Writing also does not have to be long. Handwriting will improve with greater muscle tone in hands. Playing games such as Noughts and Crosses, Hangman, snake and ladders, all require fine motor skills. Hand/eye co-ordination is an important aspect of writing, so throwing and catching games would be of benefit too.

Wordshark is a fun and effective games-based website for students learning to spell and read. The program is especially useful for those with dyslexia and other special educational needs. English teachers  regularly monitor and set students appropriate home learning tasks. All students receive log in details for ‘Wordshark’, please email npearson@oakgrovecollege.org.uk if you’d like a reminder.

Catering

Here in the Catering Department at Oak Grove College we are passionate about food and cooking. We believe in giving students the opportunity to develop skills and enthusiasm that will last a lifetime whether they cook professionally or for friends and family.

We aim to cook seasonally, utilising produce from the college gardens to produce dishes that are exciting, nutritious and affordable. We also provide students with the ability to expand their food and taste experiences, often with surprising results. They are able to take their creations home but often enjoy sharing them with staff and other students.

We work with our students to develop a wide range of cookery skills but also seek to build levels of confidence, independence, and their ability to work with others whilst also making the most of opportunities to develop their literacy and numeracy. We aim to help them make choices about their work and through this build their self-esteem and confidence.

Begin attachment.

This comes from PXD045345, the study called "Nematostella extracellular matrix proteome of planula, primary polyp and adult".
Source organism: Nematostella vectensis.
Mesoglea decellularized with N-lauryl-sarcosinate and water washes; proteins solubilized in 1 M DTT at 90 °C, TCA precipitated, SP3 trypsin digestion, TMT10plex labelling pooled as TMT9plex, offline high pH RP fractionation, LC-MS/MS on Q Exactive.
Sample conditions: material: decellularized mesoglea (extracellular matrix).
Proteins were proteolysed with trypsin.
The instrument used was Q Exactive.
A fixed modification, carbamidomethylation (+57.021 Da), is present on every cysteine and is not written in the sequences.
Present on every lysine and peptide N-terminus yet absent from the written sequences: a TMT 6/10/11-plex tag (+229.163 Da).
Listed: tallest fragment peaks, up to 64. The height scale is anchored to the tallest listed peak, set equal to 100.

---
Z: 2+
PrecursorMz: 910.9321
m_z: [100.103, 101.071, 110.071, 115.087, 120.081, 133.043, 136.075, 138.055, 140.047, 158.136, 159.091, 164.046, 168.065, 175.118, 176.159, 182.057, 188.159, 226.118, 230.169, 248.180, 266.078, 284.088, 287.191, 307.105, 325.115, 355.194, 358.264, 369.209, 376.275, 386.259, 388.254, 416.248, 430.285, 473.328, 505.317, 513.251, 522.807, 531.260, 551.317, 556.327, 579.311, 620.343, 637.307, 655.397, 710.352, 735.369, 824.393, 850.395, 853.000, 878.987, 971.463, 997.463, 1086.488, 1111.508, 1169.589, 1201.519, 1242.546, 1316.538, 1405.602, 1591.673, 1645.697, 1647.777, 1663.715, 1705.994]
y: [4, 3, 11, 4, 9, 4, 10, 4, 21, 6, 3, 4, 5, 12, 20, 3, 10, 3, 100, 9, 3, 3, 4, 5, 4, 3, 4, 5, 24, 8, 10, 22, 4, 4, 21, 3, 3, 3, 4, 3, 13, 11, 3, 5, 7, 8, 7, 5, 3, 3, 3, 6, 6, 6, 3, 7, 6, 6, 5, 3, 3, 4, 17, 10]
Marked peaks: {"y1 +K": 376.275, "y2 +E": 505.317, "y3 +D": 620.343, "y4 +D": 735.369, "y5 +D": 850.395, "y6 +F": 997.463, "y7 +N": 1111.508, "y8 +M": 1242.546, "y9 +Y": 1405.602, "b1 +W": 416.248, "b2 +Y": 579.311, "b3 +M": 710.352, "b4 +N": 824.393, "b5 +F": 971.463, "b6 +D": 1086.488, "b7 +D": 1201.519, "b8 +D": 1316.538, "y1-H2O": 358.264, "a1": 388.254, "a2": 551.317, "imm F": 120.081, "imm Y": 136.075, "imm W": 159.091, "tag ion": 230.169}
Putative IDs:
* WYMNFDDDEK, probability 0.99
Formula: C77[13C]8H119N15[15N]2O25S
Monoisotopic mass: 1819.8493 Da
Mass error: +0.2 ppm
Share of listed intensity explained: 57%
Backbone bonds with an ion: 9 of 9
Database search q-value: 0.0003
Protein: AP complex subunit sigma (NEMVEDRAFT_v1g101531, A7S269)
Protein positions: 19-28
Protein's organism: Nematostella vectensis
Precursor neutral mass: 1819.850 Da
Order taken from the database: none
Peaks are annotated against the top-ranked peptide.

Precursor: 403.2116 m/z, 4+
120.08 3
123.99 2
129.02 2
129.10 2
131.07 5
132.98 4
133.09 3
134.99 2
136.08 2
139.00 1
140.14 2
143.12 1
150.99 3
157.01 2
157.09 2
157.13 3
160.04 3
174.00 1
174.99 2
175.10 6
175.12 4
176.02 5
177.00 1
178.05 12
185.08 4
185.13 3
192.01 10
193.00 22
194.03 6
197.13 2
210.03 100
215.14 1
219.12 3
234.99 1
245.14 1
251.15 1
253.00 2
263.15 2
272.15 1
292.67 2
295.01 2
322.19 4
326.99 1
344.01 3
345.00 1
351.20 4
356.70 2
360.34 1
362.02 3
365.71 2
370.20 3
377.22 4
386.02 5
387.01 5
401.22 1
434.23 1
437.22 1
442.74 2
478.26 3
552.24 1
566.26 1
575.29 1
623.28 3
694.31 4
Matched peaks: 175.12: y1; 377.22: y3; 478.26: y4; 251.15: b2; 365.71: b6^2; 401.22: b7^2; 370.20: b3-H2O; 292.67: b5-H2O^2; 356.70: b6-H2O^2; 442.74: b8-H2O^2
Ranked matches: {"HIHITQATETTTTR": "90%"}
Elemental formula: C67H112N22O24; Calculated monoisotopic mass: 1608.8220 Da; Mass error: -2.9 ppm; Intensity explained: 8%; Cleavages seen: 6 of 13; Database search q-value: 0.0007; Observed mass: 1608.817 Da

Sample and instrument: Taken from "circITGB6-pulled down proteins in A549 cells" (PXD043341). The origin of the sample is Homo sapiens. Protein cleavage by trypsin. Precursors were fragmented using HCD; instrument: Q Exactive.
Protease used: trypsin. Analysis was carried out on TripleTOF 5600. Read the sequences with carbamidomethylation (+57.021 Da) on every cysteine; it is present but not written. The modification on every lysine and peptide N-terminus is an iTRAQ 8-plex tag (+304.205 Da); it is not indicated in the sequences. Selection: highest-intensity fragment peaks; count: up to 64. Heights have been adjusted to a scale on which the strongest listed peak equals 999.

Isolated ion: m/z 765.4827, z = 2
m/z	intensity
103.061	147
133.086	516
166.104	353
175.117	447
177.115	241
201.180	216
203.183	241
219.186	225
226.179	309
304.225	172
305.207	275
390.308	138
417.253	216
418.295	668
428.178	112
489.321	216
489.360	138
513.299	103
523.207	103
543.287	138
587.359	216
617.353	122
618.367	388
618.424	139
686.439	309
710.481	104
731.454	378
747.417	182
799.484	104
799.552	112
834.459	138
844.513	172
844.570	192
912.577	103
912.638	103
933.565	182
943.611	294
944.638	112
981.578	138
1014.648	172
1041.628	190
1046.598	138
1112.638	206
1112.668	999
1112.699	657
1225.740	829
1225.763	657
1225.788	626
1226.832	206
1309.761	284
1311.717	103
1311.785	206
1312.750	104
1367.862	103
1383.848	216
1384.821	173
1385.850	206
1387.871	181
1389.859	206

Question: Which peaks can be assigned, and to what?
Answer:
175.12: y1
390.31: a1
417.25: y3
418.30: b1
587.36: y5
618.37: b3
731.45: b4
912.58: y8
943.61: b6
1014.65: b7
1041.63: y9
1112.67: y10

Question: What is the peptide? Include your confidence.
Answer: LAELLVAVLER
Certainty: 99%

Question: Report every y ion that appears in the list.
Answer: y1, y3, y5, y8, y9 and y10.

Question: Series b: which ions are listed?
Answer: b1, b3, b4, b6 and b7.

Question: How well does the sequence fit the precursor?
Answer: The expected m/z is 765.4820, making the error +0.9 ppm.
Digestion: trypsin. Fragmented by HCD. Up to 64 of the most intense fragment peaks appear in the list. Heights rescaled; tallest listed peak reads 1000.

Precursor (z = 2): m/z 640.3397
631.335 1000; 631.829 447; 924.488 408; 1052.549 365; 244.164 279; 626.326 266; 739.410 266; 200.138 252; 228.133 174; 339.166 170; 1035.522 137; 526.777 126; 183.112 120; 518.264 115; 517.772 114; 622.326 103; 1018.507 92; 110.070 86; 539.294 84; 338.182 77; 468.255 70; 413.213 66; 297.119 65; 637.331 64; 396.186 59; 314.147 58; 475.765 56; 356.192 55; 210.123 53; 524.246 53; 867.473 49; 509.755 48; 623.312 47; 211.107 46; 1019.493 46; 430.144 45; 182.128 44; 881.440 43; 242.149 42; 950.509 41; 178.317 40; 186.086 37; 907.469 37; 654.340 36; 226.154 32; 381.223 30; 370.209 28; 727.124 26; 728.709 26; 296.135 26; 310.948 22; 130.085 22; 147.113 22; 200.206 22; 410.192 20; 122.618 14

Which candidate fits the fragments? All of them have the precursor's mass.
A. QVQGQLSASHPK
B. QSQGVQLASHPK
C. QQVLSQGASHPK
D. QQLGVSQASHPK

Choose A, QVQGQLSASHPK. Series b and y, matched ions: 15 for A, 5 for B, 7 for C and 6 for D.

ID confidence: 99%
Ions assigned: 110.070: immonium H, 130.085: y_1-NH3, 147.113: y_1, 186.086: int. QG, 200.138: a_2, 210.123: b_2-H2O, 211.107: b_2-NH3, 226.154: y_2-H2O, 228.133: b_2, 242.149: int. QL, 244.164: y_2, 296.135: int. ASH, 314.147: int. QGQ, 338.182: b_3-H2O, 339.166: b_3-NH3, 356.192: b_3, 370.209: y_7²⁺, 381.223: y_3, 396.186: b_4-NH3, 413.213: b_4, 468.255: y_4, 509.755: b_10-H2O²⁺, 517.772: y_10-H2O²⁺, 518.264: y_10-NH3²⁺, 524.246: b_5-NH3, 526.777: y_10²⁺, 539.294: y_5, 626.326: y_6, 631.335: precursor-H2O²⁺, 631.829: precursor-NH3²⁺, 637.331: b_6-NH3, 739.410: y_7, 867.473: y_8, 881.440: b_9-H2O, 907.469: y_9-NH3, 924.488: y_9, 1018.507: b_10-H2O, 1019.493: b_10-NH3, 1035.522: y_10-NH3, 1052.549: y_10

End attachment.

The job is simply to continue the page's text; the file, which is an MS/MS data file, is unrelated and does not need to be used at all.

Students have the opportunity to work within the department from Year 7, gradually developing the knowledge and skills that enable them in Year 10 and 11 to take the BTEC Level 1 Certificate in Home Cooking Skills. 

Whether or not they move on to undertake formal qualifications, students can progress through a system of graded colour neckerchiefs, to wear with their catering jackets. These are awarded for excellent work, effort and behaviour.

Throughout their time in college, students have the opportunity to help cater at college functions such as Leavers’ Evenings, Arts Evenings and a variety of fundraising events. 

A number of students have undertaken higher level catering courses at both Northbrook and Chichester Colleges before pursuing careers as professional chefs.

 

Humanities

The Humanities department is made up of Geography, History, and Religious Education. It is taught to all students in KS3 and as an option in KS4.

In both Key Stages 3 and 4, students can learn in a variety of manners including role-play, model-making, film clips, group work, experiential activities, trips, independent research, and worksheets.

The long-term plan for Humanities in KS3 is as follows:

Autumn Term Spring Term Summer Term
Year 7

History:

The Romans

RE:

Christianity & Buddhism

Geography:

Map Skills

Year 8

History:

The Victorians

RE:

Hinduism & Sikhism

Geography:

Natural Disasters

Year 9

History:

World War 2

RE:

Judaism & Islam

Geography:

Ecosystems

In Key Stage 4, students work towards a Humanities Entry Pathways course and can achieve an Entry Level 2 or 3 qualification (Award, Certificate or Diploma) at the end of their studies.

Students will complete units of work in History and Geography focussing on topics such as ancient civilisations, protest, conflict, tourism, natural disasters, and climate change.

ICT

In a world where information and technology is everywhere around us, it is vital that our students are taught to use the available technology safely, and in their best interests. At Oak Grove College all students have access to ICT at the level best suited to each student. E-safety lies at the heart of all we do and students are taught about the dangers that can lurk in the modern world if they do not follow simple rules. They are taught about the SMART rules for working with ICT –

 

S – Be SAFE and take care not to give out personal information
M – Avoid face to face MEETINGS with online friends unless accompanied by a trusted adult
A – Don’t ACCEPT e-mails texts and messages from people or numbers they don’t know
R – Not everything on the internet is RELIABLE, things may not always be what or who they seem